Letter 34 The meaning of the words of the Psalm “Good and upright is
the Lord” Concerning repentance.
“Good and upright (that is, righteous and just) is the Lord, therefore
will He set a law for them that sin in the way” (Psa. 24:8).
What law did the Lord lay down for sinners? He set down a law of
repentance, as He says in the Holy Gospel: “Repent” and, “Except ye
repent ye shall all perish” (Luke 13:5).
Some Christians do not repent at all because of disbelief, and others,
although they repent according to the custom and habit, afterwards
they again sin terribly without fear, senselessly hoping that the Lord
is good. Others see the Lord only as just and do not stop sinning
because of despair, having no hope to receive forgiveness. In
correcting both, the Word of God announces to all that the Lord is
good towards all who repent sincerely and with a firm decision not to
return to their former sins. “There is no sin which vanquishes God’s
love for mankind.” On the other hand, the Lord is just to those who – in
their disbelief or neglect – do not have the desire to repent. He is
also just towards those who occasionally repent, as is the custom; and
then again without fear, they sin grievously, senselessly relying upon
the Lord’s goodness. There are also those who repent but do not say
everything in confession, hiding some sins because of shame. Such,
says the Apostle, partake of the Holy Mysteries unworthily, and
because of unworthy Communion they become exposed to various ills and
sicknesses and some die. It is said by the Apostle: “He that eateth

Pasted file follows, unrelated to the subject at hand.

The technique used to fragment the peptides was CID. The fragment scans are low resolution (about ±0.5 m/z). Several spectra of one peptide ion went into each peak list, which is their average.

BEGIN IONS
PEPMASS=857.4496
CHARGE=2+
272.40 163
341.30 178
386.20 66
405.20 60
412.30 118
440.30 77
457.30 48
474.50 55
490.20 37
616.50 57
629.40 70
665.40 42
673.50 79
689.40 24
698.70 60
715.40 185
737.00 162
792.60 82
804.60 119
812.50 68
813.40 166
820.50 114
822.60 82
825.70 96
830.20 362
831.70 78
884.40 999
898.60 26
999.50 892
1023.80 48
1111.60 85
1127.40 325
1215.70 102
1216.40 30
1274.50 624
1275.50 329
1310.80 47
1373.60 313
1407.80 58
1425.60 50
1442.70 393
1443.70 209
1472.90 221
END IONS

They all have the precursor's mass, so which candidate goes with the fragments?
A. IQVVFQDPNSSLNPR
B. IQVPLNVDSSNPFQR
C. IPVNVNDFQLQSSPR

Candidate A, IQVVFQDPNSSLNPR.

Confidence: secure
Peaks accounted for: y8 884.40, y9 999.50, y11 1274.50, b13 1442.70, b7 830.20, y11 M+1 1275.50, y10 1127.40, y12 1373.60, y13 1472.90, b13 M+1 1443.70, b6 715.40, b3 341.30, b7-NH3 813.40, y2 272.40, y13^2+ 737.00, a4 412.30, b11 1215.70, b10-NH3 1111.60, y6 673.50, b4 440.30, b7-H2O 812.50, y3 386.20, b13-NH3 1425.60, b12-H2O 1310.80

and drinketh unworthily, eateth and drinketh damnation to himself, not
discerning the Lord’s Body” (ICor. 11:29).
Some may say, “So what are we to do when we often sin involuntarily
because of weakness?” It is one thing to sin because of weakness –
such a sin is easily forgiven – and it is another thing to sin because
of neglect and fearlessness with a grievous sin. Everyone knows that
there are sins unto death and sins which are easily forgiven such as
those in word or thought. Yet in every case there is need for sincere
repentance and voluntary humbling of one’s self, according to the word
of the Gospel, with a firm intention not to return to previous sins.
It is said in the Paterikon: “If you have fallen, rise up! If you fall
again, again rise up!” It is no wonder to fall, but it is shameful and
grievous to remain in sin.
May the all-good Lord give us His all-powerful help in order to hold
on to sincere and true repentance and to fulfill the Gospel words:
“The kingdom of heaven suffereth violence, and the violent take it by
force” (Mat. 11:12) May we all receive this by the unutterable mercy
of the incarnate Son of God, Who was born from the most holy Virgin.